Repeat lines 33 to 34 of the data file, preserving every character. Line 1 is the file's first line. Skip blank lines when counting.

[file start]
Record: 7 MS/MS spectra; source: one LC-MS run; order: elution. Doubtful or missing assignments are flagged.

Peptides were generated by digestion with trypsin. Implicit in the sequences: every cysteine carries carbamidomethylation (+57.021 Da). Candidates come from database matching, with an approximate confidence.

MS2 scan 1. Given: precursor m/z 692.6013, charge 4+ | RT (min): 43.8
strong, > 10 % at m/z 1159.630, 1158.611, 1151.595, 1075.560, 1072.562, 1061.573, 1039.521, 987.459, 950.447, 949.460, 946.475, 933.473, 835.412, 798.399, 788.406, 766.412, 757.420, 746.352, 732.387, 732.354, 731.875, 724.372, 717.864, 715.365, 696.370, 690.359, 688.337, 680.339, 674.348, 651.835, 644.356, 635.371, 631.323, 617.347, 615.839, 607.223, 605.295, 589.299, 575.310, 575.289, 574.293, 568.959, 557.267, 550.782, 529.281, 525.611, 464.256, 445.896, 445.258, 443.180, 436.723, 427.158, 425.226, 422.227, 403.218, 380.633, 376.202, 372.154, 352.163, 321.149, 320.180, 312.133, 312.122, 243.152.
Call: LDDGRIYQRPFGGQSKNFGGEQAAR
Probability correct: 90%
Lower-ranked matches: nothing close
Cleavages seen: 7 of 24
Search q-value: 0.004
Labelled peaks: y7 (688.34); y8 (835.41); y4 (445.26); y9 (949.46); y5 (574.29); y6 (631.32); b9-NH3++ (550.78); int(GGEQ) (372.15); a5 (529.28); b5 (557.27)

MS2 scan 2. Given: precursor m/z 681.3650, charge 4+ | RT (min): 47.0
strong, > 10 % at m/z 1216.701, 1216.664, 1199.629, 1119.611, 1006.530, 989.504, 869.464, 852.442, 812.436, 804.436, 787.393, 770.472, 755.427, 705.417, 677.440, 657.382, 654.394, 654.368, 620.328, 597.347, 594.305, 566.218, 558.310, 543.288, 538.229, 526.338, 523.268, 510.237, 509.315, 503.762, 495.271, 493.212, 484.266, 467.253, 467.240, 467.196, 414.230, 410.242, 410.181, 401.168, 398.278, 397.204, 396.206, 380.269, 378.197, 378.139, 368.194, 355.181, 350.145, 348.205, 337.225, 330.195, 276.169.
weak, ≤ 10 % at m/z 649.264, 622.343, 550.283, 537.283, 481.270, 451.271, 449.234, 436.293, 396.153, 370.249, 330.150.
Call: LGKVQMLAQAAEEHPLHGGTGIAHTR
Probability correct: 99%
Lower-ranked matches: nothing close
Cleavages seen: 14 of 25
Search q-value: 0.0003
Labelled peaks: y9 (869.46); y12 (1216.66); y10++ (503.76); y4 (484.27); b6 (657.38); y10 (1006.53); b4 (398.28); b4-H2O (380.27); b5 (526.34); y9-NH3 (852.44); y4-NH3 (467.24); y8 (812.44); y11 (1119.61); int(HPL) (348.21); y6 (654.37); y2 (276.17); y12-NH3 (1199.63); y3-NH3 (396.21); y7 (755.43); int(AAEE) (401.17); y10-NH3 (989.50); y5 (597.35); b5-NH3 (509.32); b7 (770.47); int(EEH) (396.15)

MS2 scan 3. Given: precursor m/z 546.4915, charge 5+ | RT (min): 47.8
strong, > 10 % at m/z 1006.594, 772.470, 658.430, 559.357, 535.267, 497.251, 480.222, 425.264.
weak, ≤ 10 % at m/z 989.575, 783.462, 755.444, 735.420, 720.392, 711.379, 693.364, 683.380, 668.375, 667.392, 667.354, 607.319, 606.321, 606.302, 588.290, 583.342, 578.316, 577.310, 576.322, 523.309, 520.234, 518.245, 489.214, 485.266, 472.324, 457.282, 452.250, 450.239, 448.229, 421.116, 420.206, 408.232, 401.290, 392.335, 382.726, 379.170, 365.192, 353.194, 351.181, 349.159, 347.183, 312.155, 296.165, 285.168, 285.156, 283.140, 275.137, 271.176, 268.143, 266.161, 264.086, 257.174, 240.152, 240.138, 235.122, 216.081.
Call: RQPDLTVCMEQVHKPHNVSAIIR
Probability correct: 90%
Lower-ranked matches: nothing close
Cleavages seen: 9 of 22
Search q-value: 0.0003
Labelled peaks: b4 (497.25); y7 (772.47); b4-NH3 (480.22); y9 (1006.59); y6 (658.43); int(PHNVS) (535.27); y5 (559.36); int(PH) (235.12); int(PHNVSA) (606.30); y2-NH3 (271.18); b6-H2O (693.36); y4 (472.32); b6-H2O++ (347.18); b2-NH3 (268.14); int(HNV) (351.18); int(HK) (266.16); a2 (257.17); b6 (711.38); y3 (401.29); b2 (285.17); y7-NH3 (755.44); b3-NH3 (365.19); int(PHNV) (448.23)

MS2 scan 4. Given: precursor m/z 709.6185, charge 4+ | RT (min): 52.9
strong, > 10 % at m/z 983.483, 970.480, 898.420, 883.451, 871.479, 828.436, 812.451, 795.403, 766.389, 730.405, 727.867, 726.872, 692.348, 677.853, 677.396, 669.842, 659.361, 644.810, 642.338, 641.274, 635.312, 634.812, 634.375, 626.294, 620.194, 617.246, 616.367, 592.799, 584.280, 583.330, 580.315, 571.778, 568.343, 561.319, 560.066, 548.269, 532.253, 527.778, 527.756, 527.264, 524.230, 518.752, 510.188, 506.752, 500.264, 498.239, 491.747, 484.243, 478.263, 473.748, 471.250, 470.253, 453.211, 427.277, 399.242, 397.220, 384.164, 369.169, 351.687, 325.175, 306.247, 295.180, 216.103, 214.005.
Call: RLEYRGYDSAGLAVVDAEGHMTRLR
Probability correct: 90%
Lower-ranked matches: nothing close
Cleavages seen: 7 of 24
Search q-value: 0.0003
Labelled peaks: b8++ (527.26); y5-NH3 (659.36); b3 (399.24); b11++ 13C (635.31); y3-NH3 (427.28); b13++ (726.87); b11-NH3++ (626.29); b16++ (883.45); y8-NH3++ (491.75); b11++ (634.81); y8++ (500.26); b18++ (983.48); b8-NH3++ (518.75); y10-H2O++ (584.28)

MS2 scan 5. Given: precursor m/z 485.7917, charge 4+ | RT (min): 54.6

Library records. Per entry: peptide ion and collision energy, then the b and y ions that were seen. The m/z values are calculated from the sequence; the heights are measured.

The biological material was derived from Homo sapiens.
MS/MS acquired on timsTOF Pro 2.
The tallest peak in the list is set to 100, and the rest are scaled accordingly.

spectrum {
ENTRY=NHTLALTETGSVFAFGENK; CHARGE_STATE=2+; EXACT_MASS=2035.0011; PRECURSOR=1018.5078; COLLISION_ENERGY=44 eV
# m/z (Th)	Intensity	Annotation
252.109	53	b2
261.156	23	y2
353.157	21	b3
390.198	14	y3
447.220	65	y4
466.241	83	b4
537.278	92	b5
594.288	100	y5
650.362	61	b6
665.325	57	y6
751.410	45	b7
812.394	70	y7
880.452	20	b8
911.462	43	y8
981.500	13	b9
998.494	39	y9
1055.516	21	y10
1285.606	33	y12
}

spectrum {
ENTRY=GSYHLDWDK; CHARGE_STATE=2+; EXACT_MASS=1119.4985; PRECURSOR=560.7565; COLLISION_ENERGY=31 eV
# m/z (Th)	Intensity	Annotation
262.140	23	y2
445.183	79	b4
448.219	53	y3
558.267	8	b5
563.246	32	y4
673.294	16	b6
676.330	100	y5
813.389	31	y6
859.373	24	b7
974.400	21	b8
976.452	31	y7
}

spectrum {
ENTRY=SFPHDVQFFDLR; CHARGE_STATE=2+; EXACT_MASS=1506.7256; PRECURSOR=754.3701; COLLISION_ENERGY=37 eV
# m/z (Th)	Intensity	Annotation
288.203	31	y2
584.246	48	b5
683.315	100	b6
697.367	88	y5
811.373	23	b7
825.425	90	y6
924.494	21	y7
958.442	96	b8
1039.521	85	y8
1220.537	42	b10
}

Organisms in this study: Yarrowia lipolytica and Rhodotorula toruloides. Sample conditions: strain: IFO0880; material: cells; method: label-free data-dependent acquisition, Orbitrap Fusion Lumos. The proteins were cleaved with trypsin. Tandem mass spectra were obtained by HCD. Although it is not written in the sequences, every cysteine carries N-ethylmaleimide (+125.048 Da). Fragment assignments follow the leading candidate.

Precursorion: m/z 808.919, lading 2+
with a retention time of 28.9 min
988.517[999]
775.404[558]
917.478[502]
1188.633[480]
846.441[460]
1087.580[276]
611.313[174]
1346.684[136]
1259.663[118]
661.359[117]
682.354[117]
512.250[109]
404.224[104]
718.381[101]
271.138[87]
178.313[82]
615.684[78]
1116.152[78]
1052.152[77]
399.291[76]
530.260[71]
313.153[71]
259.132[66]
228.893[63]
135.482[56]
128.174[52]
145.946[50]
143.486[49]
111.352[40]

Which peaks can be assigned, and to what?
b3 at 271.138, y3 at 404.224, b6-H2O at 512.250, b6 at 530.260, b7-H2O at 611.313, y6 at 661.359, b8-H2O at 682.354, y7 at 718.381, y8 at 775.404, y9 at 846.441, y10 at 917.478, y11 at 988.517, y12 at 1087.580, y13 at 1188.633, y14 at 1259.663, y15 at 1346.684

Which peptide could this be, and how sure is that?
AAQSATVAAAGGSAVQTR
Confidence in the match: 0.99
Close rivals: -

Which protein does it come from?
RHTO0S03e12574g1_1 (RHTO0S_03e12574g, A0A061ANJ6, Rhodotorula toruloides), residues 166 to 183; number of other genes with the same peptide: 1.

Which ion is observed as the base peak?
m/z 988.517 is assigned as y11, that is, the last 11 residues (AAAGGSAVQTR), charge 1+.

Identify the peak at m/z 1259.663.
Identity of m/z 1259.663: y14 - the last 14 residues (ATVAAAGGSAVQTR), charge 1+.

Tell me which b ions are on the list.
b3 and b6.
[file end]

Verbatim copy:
Lower-ranked matches: nothing close
Cleavages seen: 7 of 24